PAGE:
90. All At Sea

One of the best things about the beautiful weather we’ve had in the UK is that we’ve been able to Plan Things. I mean, we do plan things in general, but there’s usually the need for contingency plans in case of bad weather. So, for instance, clothing for a sunny day out over here might initially involve t-shirt, shorts, flip-flops, sunglasses and water, but there’s a sub-text of thick jumper, waterproof, hat and possibly gloves because it might well change. It’s one of the joys of living between several weather patterns that can change at the drop of a hat, so you can imagine that when we get a period of settled weather it’s a bit of a shock; in fact, staying cool suddenly became a daily challenge rather than a rare novelty, and it was in the spirit of all this consistency that I finally went sea kayaking.

I’ve been building up to doing this for a while, but have been cautious following a bad experience way back in the Eighties (yes, DEEP trauma!), so there’s always been a “yes, but…” holding me back, the chief excuse of course being the weather. Well that one was neatly dispatched by the apparently never-ending blue skies, so with no excuses left I actually booked a session with Steven Malone of H2oadventures and finally became one of those people that I’d envied for so long, floating way out in the bay in the blazing sunshine.

Here’s the evidence:


It was stunning.

The only noise came from the paddle cutting through the waves, and when we got further out into the bay and I stopped paddling for a while there was silence. Just me and the sea and a very deep sense of peace. It was the perfect place to just sit and be with myself, and allow the thoughts that usually clamour for my attention to take a back seat for a change. It occurs to me now, that riding the waves out there (thankfully very small that day) is the same as riding the waves of our daily lives. Sometimes they’re big crashing ones that we fear will destroy us, but periodically we have a more settled time, even if it’s just for a few moments, when we can take stock and say, “This is just beautiful, and I’m so lucky to be here.” And I truly believe that it’s in those moments we get the chance to refuel and recharge so that we can carry on and face the scarier waves.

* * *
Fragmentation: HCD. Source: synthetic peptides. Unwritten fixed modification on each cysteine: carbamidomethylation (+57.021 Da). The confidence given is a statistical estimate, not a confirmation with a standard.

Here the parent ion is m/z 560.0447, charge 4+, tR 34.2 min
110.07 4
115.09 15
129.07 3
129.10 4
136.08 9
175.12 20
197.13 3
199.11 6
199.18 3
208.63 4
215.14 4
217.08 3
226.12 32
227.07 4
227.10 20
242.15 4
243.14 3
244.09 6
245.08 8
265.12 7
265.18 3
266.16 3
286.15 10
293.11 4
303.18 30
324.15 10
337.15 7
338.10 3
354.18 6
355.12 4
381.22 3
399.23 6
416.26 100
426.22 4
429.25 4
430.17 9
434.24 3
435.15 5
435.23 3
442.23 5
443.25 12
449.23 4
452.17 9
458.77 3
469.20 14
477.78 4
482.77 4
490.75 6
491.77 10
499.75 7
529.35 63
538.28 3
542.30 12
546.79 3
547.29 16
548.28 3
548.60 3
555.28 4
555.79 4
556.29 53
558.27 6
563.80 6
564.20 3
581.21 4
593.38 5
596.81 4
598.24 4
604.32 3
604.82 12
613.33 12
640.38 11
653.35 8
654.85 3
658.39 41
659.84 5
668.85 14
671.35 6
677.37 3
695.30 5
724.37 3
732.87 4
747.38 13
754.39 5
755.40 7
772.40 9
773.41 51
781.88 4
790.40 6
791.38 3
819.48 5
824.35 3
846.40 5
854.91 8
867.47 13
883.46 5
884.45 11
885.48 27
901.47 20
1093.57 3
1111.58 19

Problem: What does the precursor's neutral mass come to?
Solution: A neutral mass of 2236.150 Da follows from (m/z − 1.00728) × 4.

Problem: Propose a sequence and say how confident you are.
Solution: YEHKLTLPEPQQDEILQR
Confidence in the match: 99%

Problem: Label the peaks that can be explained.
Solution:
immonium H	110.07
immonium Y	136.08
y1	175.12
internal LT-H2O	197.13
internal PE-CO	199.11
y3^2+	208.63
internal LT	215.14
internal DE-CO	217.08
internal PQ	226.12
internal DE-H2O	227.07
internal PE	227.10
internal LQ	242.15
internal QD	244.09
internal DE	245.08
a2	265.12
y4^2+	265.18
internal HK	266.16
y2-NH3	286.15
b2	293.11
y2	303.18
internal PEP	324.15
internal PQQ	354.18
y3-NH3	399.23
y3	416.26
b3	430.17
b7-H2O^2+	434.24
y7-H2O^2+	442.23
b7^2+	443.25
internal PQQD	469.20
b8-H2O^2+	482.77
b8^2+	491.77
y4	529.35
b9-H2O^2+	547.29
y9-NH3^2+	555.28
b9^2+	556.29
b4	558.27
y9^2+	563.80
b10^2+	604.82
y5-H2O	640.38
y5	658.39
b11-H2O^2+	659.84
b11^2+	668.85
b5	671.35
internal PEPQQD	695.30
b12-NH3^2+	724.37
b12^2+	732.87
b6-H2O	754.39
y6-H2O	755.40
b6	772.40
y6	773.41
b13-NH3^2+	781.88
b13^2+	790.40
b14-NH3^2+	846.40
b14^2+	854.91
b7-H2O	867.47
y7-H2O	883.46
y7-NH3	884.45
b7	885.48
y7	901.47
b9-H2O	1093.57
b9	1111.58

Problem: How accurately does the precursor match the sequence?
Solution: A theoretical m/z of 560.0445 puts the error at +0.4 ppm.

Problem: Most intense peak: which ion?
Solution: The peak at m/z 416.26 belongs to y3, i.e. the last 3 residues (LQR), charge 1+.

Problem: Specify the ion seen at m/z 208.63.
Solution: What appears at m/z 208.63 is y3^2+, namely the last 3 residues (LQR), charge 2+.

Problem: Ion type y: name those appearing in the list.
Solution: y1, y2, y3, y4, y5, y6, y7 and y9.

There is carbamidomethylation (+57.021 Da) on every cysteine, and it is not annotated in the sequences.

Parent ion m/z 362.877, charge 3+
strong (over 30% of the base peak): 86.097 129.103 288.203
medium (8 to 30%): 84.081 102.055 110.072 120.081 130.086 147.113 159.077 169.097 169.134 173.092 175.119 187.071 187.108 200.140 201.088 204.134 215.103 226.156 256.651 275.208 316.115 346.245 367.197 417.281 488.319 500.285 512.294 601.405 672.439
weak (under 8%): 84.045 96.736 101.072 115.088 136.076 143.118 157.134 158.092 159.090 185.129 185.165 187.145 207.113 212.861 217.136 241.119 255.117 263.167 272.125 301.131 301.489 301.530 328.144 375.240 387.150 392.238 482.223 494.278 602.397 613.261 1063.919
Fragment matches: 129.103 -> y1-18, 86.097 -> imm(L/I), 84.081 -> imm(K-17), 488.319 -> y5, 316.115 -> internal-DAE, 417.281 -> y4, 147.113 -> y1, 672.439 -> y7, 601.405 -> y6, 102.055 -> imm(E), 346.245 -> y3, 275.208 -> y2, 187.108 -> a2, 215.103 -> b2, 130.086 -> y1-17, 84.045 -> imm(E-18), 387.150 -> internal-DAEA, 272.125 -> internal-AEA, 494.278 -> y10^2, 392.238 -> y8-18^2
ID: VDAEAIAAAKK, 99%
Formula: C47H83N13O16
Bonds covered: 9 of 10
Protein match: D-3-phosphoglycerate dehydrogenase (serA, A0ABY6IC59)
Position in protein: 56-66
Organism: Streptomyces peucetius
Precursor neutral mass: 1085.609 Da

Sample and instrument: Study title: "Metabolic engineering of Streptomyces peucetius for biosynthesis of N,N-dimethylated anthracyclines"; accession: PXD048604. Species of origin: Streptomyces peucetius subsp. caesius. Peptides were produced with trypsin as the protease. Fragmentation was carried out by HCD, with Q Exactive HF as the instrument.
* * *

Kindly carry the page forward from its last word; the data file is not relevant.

I’m now at the fifth anniversary of my own big scary waves, and I’m still working hard at seeing the beauty in every moment, because at one point there was a distinct possibility I wouldn’t have any more. So although it’s taken a while to get here, we’re now in a part of the world that is literally begging us to venture out and appreciate it, and we’re surrounded by fit folks who can help us do so. Not kidding you, the people here are seriously fit and healthy. The guy who lives up behind us is in his seventies and he walks down (and back up) several very steep hills to swim in the sea every day, and a high percentage of the runners we see around are older than you’d expect. There’s a “do it NOW” feeling here. Don’t let life pass you by. Grab it with both hands and get out there and allow nature to give you the deepest healing possible, because that’s what nature can do, if we would only allow it to.

So that’s what we’re doing. Thank you, Steven Malone, for a truly amazing introduction to the wonders of sea kayaking. I am totally hooked and I will be back.

Wishing you all good health,




About Margaret Cahill

After diagnosis of Mantle Cell Lymphoma in 2013, I started this blog to stay in touch with friends, family, and and an ever increasing network of lovely people who sent me healing. The readership increased and I ended up blogging for all I was worth to try and stay sane through the chemotherapy and stem cell transplant. Then after I went into remission (thankfully) I was enjoying the writing so much that I have carried on, and the blog seems to have become a bit of a resource for people, which is lovely. The original year of blogs have now been made into a book, Under Cover of Darkness: How I Blogged my Way Through Mantle Cell Lymphoma. It fills in a lot of the gaps between the blogs, and the tone falls somewhere between graveyard humour and explicit details of chemo treatments. I do hope you enjoy it :-) Mxx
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